On this date in 1815, Robert Fulton, the American inventor and and engineer widely credited with inventing the first commercially success steamboat, died.
Fulton was born in 1765 into a poor family on the Pennsylvania frontier. From an early age, Fulton showed an aptitude for working with machinery of all kinds, as well as an all-consuming drive to avoid his father’s poverty.
As a young man he contrived useful inventions at an astonishing rate, a marble-cutting saw here, a canal-digging engine there; he also cultivated friendships and connections with influential men on both sides of the Atlantic, and soon he was doing business with the likes of Thomas Jefferson and Napoleon Bonaparte (to whom he sold a prototype submarine, the Nautilus).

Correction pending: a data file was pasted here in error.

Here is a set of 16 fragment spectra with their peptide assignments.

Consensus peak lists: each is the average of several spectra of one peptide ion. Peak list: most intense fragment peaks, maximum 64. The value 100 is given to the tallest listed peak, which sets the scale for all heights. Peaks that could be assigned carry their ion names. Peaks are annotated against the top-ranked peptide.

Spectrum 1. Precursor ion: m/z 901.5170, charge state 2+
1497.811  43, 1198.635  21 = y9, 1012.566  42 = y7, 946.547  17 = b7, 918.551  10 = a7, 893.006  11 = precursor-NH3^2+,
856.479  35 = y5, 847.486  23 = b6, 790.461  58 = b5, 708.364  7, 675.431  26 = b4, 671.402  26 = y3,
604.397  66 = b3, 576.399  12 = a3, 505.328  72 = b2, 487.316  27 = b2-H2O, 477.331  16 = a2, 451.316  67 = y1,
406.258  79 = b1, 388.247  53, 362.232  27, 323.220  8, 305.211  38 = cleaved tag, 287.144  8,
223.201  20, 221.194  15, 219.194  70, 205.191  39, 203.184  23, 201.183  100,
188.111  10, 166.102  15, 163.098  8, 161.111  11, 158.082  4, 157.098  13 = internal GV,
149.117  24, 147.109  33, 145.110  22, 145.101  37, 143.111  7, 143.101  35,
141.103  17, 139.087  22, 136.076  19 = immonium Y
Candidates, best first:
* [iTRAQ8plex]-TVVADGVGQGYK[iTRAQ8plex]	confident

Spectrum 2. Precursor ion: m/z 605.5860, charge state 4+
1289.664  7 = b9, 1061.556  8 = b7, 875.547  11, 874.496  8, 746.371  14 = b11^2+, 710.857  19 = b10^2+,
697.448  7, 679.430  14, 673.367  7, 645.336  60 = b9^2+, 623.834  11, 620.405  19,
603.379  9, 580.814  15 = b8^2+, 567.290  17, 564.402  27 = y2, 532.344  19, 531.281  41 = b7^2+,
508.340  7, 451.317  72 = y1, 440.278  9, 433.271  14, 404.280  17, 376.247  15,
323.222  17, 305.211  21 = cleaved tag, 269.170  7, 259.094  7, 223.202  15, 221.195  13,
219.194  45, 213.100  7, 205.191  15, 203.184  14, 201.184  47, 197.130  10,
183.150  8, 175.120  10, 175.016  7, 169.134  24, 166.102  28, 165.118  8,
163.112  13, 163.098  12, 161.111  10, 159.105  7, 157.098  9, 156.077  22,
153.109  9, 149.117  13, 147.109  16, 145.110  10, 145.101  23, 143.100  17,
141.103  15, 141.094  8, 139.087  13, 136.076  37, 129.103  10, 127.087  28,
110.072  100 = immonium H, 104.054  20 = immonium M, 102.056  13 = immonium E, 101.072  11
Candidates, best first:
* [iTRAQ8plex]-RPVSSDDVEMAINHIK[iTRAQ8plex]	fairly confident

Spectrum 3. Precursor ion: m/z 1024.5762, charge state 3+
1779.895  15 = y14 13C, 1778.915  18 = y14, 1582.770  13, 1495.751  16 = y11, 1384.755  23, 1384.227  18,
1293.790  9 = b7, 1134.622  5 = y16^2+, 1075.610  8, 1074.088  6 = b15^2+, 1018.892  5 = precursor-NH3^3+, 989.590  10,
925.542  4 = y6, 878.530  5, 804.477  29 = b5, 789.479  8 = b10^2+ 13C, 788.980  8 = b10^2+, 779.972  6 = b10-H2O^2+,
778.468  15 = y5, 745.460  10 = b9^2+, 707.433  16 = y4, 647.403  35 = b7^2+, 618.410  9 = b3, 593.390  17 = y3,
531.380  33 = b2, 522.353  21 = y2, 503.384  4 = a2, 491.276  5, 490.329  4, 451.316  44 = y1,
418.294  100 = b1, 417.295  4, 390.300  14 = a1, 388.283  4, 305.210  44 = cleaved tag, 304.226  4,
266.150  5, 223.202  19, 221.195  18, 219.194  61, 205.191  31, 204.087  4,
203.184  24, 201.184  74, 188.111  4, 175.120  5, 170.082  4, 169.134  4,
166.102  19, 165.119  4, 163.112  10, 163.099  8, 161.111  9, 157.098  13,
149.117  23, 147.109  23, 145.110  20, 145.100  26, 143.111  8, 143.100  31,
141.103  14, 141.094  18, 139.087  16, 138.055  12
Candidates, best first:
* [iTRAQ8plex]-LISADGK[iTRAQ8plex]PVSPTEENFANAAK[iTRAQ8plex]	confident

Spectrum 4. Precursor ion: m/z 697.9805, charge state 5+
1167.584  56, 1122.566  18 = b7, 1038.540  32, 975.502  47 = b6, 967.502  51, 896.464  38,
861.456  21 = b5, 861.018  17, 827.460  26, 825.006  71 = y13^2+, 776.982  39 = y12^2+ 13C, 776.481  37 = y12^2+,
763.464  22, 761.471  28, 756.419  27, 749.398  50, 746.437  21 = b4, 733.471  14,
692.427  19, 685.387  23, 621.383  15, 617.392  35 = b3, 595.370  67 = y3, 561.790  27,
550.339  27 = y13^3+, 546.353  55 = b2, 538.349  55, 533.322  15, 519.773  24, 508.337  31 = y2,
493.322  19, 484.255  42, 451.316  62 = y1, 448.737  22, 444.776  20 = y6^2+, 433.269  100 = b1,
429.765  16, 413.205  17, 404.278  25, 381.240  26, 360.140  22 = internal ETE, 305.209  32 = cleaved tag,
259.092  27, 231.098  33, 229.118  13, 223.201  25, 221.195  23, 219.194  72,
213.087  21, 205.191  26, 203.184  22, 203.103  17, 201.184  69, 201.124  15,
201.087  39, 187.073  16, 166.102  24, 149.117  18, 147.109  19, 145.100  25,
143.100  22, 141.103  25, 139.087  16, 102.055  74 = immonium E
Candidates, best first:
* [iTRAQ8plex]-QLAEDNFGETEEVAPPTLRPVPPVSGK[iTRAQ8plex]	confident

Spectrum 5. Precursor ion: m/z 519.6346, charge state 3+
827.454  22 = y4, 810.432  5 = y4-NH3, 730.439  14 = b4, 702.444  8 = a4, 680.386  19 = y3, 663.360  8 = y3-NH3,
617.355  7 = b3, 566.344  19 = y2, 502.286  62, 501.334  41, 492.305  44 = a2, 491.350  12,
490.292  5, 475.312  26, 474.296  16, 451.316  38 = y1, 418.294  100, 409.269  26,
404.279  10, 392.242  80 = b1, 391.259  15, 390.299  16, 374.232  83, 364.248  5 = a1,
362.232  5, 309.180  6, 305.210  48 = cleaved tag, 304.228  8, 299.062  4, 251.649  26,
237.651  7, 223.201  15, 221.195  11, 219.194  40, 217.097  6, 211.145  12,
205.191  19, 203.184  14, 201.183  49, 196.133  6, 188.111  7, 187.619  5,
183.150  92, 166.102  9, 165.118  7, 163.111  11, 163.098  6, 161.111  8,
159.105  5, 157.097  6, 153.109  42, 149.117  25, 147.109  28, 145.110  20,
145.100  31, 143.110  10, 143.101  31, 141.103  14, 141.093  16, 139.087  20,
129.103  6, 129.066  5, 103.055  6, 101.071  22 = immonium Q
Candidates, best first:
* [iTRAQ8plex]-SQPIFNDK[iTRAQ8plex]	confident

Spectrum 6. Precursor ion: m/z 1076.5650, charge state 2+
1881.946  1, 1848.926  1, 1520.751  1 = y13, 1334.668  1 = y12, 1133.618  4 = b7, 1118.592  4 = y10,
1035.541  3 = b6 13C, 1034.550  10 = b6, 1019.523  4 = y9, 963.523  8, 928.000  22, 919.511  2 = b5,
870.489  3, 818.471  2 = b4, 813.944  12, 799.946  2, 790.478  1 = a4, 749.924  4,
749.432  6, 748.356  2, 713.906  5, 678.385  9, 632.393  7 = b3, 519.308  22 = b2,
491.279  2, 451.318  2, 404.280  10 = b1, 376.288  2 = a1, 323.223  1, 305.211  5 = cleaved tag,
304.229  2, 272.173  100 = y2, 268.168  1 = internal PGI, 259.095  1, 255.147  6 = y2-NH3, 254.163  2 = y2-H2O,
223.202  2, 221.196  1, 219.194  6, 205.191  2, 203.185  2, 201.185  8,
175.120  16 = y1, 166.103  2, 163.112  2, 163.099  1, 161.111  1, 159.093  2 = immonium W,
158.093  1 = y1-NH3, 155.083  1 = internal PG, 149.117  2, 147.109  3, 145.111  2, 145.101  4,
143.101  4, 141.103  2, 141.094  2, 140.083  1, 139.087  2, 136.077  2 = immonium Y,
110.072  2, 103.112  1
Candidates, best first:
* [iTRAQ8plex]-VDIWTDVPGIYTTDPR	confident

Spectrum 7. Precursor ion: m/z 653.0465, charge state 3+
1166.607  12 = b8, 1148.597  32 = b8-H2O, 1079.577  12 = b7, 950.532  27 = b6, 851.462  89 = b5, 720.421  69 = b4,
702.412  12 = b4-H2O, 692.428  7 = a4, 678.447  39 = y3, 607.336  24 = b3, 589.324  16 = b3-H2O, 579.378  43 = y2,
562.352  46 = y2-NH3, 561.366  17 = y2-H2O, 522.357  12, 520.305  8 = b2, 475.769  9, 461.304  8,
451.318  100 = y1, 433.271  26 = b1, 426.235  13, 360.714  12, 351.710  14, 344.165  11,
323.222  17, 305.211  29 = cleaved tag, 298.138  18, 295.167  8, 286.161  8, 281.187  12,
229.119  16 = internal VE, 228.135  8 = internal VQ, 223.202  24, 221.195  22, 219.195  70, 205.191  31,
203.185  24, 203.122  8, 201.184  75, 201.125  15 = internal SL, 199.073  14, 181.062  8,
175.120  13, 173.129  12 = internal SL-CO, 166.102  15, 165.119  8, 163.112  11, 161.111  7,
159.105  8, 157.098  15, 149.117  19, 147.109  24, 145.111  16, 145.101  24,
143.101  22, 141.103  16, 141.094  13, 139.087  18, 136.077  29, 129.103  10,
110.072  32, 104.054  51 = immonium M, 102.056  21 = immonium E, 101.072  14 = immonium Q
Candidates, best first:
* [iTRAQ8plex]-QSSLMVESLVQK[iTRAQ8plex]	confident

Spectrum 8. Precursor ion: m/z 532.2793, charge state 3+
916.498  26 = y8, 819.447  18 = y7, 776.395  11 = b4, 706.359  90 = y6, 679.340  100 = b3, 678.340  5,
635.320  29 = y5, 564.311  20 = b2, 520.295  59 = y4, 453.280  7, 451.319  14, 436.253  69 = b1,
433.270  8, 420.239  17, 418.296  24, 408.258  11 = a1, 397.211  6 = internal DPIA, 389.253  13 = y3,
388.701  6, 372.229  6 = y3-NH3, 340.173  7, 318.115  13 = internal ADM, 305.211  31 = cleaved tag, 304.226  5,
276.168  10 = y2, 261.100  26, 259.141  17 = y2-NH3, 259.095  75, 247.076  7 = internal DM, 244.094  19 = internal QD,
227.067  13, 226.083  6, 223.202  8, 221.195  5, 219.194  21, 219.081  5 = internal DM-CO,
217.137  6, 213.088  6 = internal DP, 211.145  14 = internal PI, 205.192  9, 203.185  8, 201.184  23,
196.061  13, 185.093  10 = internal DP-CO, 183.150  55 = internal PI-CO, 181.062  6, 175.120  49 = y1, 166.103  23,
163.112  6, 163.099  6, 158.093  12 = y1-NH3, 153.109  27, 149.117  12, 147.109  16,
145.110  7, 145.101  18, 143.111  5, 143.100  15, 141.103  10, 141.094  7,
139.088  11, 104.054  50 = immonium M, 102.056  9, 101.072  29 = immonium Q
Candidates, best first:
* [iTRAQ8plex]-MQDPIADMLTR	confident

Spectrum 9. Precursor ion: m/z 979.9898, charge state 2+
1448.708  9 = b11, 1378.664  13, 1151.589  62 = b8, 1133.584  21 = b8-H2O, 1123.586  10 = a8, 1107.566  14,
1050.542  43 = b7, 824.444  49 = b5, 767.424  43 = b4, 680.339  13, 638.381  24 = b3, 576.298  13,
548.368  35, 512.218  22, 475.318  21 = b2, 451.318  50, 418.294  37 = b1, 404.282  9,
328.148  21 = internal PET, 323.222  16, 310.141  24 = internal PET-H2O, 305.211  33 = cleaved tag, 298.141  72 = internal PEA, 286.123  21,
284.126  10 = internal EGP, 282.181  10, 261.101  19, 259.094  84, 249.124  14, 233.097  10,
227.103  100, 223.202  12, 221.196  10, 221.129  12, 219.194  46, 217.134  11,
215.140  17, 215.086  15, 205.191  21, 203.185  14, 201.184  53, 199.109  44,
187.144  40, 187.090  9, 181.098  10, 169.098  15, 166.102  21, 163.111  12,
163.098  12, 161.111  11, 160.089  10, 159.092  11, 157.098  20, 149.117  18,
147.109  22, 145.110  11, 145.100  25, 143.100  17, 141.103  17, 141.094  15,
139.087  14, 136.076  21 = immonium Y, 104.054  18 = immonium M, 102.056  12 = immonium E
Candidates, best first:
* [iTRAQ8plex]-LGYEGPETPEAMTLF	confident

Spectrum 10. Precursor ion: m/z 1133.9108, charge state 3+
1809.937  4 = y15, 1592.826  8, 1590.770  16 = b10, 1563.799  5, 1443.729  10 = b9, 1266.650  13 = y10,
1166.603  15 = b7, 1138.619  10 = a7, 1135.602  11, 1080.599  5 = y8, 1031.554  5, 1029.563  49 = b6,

Fulton’s most lasting accomplishment, however, may have been to develop a steamboat fleet that dependably plied the waters in and around New York and eventually extended to rivers in the western interior, providing “a tool by which the dominant commercial interests could extend their reach and power, by which the reigning political forces could communicate and consolidate their influence, by which a restless people could penetrate new lands and develop new industries.”
If you’d like to know more about Robert Fulton, I recommend the book The Fire of His Genius: Robert Fulton and the American Dream.